The government’s attempt to attribute a planned terrorist attack to such an exotic Islamic movement raises questions about the actions of the Russian interior ministry. Investigators eventually dropped the primary accusation, and the cache of weapons was not used as evidence to implicate the suspects in a terrorist plot. The arms cache, much advertised at the time of the arrest, now is only considered for possible charges of illegal arms possession and arms trading on Russian territory. The government is currently recasting the suspects from a group of jihadists to a group of hostile ideologues who were not preparing a terrorist attack. It is unclear how the investigators dealt with the shahid belt, which was considered the main proof of the suspects’ terrorist intentions. This case shows how criminal cases are sometimes fabricated in Russia. The government evidently needed to showcase the disruption of a jihadist ring and even made up a connection between the suspects and the terrorist attacks in Volgograd on December 29, 2013 (Fn-volga.ru, February 26).
The fact that the investigation progressed to the stage of formally bringing charges against the suspects 15 months after their arrest indicates that officials could not simply drop the unjustified charges and quietly close the case. Now, investigators will have to take the case to court, where it will look comical. Still, this does not guarantee that the court will side with the suspects. Courts in Russia are only a connecting link between the authorities and the investigators.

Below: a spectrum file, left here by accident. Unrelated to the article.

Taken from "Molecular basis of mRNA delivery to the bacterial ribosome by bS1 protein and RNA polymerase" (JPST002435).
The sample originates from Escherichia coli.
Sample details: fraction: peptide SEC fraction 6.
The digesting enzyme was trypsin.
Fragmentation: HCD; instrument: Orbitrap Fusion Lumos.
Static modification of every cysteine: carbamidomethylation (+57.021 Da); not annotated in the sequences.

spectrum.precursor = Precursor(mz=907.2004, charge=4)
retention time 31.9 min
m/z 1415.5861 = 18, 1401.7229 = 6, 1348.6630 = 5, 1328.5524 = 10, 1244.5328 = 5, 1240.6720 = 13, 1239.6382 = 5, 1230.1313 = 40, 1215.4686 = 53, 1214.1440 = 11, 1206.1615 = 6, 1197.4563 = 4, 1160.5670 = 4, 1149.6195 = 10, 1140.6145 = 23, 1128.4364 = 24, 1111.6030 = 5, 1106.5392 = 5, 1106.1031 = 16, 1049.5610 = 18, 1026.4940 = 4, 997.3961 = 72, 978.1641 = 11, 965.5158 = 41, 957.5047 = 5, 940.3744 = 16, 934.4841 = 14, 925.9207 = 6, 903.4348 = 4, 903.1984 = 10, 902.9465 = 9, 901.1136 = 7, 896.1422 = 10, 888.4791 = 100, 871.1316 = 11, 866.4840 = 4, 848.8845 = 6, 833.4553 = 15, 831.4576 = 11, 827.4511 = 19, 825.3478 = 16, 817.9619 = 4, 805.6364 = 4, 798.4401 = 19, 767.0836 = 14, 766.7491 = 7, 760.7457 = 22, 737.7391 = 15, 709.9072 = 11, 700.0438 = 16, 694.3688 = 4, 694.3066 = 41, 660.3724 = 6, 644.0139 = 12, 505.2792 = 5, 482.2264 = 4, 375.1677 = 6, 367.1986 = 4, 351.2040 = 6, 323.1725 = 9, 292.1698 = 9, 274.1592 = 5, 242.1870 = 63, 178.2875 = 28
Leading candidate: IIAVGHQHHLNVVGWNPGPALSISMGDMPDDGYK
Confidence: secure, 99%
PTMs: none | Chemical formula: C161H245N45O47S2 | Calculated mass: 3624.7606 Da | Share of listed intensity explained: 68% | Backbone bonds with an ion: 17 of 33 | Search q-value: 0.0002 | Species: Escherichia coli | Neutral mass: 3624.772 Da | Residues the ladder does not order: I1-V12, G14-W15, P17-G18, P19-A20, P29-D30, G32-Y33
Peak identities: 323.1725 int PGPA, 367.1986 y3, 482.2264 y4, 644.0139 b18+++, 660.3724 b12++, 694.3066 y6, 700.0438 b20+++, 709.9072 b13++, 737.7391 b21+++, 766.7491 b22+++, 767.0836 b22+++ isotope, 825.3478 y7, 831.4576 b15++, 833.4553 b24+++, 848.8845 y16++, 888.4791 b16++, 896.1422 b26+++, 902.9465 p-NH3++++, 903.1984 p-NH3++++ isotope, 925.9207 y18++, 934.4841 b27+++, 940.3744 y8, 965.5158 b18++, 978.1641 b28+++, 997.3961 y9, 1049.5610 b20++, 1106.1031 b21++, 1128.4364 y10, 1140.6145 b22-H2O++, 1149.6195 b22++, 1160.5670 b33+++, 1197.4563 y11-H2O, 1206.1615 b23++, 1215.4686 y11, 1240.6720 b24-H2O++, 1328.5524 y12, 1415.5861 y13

At the same time, this does not appear to have been an isolated incident. News about jihadists in Moscow appears on regular basis. For example, on February 25, Russian media outlets reported that Moscow police detained a man who created and managed an Internet website on behalf of militants from the terrorist organization the Islamic State (Lenta.ru, February 25). According to the investigators, the suspect posted extremist content and “called for terrorist activity and public justification of terrorism.” The fact that he was a citizen of Tajikistan produced even more outrage among Russians toward Central Asian migrants.
Moscow’s main problem is that it does not understand who it is fighting. Sometimes, organizations that are fairly harmless end up on the list of outlawed groups in Russia. Most often, people in Moscow are detained for alleged membership in the Hizb ut-Tahrir organization. If membership in the organization is proven, the person ends up in a Russian prison (slon.ru, February 5). In any case, judging by how regularly the law enforcement authorities detain dozens of suspected members of this Islamic organization, it can be assumed that it has resources. Moscow equates Hizb ut-Tahrir with the Islamic State even though the two organizations are implacable enemies.
Moscow is afraid to remain alone in its fight against the jihadists. The visit of Federal Security Service (FSB) Director Alexander Bortnikov to Washington, DC, in February is a vivid indication of that (Echo.msk.ru, February 20). Moreover, a recent media campaign showcasing the jihadist threat to Russia may be a signal to the West that Russia has the same problems as other countries and is prepared for close cooperation and information exchange with them. At the same time, however, it cannot be ruled out that Russia is holding behind-the-scenes talks with the jihadists on an alliance against the United States and the West.